sudo curl https://bitbucket.org/pypa/setuptools/raw/bootstrap/ez_setup.py | python

It (re)installs ‘setuptools’ and that made it work.

Configuring CloudMonkey

Before CloudMonkey will do anything useful, you need to point it to a CloudStack API endpoint. I’m using my DevCloud environment here. The API keys can be generated in the UI:

Copy the API keys from the CloudStack UI

Copy the API keys from the CloudStack UI

If no keys are displayed, click the icon on the right to generate keys. Then setup CloudMonkey:

set apikey whMTYFZh3n7C4M8VCSpwEhpqZjYkzhYTufcpaLPH9hInYGTx4fOnrJ3dgL-3AZC_STMBUeTFQgqlETPEile4_A
set secretkey 9Z0S5-ryeoCworyp2x_tuhw5E4bAJ4JTRrpNaftTiAl488q5rvUt8_pG7LxAeg3m_VY-AafXQj-tVhkn9tFv1Q
set url http://127.0.0.1:8080/client/api

Make sure to copy your own keys, as the ones here will only work on my local test CloudStack environment.

Finally, test the connection by syncing the API’s. Run this inside CloudMonkey:

sync

CloudMonkey responds:

466 APIs discovered and cached

Depending on your permissions (root, admin, user) and version of CloudStack, you’ll see more or less APIs being discovered.

A cool new (experimental) feature is tab completion, aka paramcompletion. Enable it like (run inside CloudMonkey):

set paramcompletion true

You’ll then be able to use the TAB key to auto-complete the UUIDs. Let me show you with an example:

CloudMonkey auto-complete feature in action (called paramcomplete)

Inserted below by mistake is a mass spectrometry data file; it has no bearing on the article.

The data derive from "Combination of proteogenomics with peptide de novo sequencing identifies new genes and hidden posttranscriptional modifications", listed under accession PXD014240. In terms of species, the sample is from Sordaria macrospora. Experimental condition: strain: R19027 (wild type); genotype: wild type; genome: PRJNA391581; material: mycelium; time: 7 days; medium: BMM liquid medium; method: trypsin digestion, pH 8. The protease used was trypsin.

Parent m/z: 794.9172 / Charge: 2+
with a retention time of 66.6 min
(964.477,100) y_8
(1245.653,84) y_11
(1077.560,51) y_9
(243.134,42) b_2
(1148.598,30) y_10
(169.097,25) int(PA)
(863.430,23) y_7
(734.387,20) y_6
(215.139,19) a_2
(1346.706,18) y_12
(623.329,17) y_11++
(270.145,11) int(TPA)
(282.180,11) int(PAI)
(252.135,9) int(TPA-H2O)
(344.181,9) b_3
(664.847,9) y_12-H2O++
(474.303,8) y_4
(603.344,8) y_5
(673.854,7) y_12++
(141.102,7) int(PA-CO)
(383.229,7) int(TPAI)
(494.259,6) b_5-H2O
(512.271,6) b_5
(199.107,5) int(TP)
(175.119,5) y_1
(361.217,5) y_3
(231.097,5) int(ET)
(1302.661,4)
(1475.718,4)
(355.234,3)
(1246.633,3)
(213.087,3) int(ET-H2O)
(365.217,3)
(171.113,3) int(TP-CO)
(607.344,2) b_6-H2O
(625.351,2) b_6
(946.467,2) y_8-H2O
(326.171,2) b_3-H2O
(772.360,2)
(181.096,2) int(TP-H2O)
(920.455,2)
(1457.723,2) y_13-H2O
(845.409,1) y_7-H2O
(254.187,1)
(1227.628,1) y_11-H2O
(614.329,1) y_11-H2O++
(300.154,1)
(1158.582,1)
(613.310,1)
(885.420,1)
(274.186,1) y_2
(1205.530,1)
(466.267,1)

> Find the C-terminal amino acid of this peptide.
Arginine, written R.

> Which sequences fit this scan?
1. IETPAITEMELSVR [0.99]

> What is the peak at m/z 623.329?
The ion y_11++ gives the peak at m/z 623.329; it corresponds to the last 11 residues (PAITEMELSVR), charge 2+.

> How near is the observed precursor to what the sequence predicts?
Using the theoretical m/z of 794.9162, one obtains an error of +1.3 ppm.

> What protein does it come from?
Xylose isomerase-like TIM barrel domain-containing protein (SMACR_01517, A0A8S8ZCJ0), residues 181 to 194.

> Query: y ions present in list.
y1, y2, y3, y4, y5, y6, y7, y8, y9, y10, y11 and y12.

CloudMonkey auto-complete feature in action (called paramcomplete)

I typed:

li<tab> vi<tab>m<tab> id<tab><tab>aa<tab><enter>

This auto-completes to the line you see in the image, and it displays the result as well.

Conclusion

CloudMonkey is a great tool to query the CloudStack infrastructure. Setting it up is not hard as we’ve seen. Justplay with it, and you’ll discover a great number of features. If you find bugs, be sure to contact Rohid Yadav, the author of CloudMonkey. The documentation can be found here.

Have fun with CloudMonkey!

Sed is very powerful, I use it a lot on Linux servers I manage. Today I was working on a local git repository on Mac OSX Mountain Lion when I run into some trouble.

Usually, to replace text in a file with new text I run:

sed -i 's/Find this text/Replace with this/' file_to_replace_in.txt

While this works on Linux, it does not on Mac OSX:

sed: -i may not be used with stdin

The manpage on OSX says:

Edit files in-place, saving backups with the specified extension.
If a zero-length extension is given, no backup will be saved.

Aha, it wants to save a backup file. So I changed my command to:

sed -i '.bak' 's/Find this text/Replace with this/' file_to_replace_in.txt

This works, although it leaves a backup file ‘file_to_replace_in.txt.bak’ behind. This is great if you’re not sure, but can be annoying as well. To stop it making backups you specify an empty extension, like so:

sed -i '' 's/Find this text/Replace with this/' file_to_replace_in.txt

This allows me to quickly find & replace again, like when working on Linux 🙂

Last week I wrote a small blog about OpenVPN on OSX Mountain Lion using Tunnelblick. I managed to get things to work using the latest Tunnelblick beta. But after a week working with it, I’m not too happy how it works right now. The two issues I have are: